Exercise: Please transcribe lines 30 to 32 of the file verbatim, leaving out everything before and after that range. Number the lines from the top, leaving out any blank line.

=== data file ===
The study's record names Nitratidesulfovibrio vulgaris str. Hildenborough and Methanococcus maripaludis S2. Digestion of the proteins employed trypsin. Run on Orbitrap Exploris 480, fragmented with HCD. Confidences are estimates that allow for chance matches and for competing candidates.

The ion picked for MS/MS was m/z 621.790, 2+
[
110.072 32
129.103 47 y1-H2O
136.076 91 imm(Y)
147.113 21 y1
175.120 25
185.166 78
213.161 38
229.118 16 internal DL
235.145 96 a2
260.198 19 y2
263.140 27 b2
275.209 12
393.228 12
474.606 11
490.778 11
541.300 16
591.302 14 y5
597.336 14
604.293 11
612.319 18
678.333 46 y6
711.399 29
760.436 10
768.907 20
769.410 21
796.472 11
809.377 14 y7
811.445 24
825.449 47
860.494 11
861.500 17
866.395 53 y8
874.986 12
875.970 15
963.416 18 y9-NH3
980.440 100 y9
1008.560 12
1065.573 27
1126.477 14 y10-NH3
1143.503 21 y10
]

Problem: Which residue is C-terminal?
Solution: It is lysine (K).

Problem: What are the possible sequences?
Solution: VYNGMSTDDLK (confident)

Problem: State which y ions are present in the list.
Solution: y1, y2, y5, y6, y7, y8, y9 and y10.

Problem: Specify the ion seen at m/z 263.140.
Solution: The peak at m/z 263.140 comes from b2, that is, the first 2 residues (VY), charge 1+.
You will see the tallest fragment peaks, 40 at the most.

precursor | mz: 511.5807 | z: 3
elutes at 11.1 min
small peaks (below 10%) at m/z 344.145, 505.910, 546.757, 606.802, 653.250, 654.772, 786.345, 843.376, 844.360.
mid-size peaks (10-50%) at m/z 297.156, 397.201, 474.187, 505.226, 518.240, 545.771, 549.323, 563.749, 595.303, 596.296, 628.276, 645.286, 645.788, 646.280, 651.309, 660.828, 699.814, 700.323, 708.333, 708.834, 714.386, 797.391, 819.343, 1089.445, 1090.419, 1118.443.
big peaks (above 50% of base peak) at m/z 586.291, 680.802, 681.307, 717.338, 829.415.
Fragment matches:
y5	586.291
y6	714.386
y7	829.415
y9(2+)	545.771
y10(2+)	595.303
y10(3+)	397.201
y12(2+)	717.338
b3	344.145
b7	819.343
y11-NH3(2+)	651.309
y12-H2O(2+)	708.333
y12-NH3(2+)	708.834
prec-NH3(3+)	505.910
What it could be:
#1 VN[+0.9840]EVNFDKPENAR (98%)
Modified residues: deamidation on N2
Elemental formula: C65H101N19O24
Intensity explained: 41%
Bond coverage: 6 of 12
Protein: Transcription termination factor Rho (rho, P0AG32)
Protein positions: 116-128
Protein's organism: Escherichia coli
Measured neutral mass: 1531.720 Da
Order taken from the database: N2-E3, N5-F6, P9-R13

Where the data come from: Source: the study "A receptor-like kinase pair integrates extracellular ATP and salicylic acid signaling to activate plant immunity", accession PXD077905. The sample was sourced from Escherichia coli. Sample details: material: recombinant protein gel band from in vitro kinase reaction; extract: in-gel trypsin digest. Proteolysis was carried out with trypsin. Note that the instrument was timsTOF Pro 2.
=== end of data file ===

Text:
809.377 14 y7
811.445 24
825.449 47